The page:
Brian Krahe plays bass for North Carolina based Progressive Deathcore band Krosis and his start as an extended range guitarist encouraged a unique approach to playing bass. The Nordstrand Big Split 5 pickups are essential to his bass tone, providing the much-needed clarity in the low end.
"Born and raised in Raleigh North Carolina, I began my musical endeavors late at age 18 and was torn between playing bass and guitar. After learning the basics of both instruments, I became obsessed with progressive metal bands that utilized extended range guitars and just had to get one for myself. Jumping headfirst into playing an 8-string guitar made so much sense to me, I had the best of both instruments right at my fingertips!"
"Fast forward to 2015, after playing in a few different bands I was messaged by the guys in Krosis who were looking for a bassist. I decided to make the switch back to bass after hearing their debt EP Mount of Sacrifice and began to apply all that I learned on guitar to bass."
"The techniques I was most excited to transfer to bass were tapping, thumping, and hybrid picking. Tapping helped me keep up with the fast and intricate riffs that are an integral part of the Krosis sound. It also let me use more of the range on my 5 string ESP bass since I now had two hands navigating the fretboard. Thumping (the use of both up and down strokes with the thumb) was incredibly difficult with the small string spacing on guitar now became much easier on bass. Its been essential for my playing live when I don’t have time to switch to my pick for fast tremolo sections, or when I want to really emphasize the percussive nature of using my thumb to slap the strings. Hybrid picking was a natural fit for me on bass since I was so used to using a plectrum on guitar. And as a bonus, it works great with the increased string spacing on bass (compared to guitar) for string skipping!"
I focus on integrating many different techniques into my playing for a few reasons: Choosing the perfect technique for a section makes it much easier to pull off, especially in a live setting when you are also focused on stage presence to keep it interesting for the audience. More techniques also allow for more variety in my tonality. The distinctive attack of a plectrum sounds much different from the warm tone of fingerstyle or aggressive thumping or funky popping & slapping. And finally, it’s just plain fun and helps keeps things from getting stale!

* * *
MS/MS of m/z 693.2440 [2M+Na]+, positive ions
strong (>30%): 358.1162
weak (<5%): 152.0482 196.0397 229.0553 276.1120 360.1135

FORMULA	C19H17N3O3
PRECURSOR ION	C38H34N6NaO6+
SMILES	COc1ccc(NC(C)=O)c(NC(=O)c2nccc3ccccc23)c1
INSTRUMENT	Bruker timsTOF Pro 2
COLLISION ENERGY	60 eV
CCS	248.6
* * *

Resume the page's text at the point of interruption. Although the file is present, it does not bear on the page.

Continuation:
Describe your rig: I am currently playing a Multiscale ESP B-1005SE with Nordstrand Big Split 5 pickups. I run my bass through a Line 6 Helix with a Darkglass Alpha Omega in the FX Loop to a Behringer power amp with Eden 2x10” & 1x15” cabs.
What do you like about you Nordstrand Pickups? The clarity was the first thing that stood out to me. Its been a long search of mine for pickups that can handle the extremely low tunings that my band uses and still retain note definition. In Krosis I drop the top 4 strings to C standard (Low to High: C F Bb Eb) with the thickest string switching between G, F, and finally E, a full octave below standard tuning for bass. The 37” to 34” scale length helps me to use thinner gauge strings and pairs very well with the Big Splits. Starting with a clean and articulate bass signal lets me split my tone into a clean signal and heavily distorted signal, blended at the end for the best of both worlds. The Big Split 5s provide the flexibility I need to use both a clean and dirty tone at the same time. Plus, it blends really well when the clean is EQ’d to cut the upper mids and high frequencies that the dirty tone mainly resides in.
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